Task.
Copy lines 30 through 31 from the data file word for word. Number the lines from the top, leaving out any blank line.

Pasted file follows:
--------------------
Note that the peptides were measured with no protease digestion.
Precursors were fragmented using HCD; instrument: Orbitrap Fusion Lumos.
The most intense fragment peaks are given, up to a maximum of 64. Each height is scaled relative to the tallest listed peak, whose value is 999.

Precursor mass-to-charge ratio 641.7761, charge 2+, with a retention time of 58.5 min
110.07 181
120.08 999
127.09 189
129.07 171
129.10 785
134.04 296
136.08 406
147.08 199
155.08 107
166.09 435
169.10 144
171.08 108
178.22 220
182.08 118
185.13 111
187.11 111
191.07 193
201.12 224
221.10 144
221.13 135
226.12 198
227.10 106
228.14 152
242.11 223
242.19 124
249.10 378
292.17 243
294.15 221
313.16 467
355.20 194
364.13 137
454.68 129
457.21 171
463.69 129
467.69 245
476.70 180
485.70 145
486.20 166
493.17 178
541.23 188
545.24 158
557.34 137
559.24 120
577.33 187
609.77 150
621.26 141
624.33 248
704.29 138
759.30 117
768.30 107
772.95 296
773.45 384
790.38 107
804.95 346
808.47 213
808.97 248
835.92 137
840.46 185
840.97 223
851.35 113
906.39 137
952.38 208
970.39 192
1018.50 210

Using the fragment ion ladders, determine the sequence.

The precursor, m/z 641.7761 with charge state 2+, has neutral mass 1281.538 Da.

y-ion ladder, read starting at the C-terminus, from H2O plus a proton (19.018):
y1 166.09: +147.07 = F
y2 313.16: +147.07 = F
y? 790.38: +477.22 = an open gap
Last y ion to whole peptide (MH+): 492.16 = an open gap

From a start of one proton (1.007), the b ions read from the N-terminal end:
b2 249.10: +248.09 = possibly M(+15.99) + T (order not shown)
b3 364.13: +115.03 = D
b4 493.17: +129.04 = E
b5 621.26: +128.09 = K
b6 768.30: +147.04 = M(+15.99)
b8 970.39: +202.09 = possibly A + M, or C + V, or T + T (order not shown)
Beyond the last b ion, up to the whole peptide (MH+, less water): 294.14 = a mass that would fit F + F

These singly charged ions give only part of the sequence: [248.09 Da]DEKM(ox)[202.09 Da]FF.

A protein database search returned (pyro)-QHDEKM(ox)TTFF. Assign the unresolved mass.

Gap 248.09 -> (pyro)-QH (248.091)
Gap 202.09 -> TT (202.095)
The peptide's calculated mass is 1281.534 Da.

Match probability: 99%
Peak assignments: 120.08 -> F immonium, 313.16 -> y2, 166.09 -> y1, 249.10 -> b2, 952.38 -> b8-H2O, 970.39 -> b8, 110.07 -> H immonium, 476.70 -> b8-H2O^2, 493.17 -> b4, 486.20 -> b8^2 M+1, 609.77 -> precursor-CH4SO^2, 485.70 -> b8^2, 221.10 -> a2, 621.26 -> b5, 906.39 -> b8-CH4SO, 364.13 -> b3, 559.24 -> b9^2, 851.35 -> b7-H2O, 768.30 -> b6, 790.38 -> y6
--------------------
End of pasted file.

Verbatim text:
249.10 378
292.17 243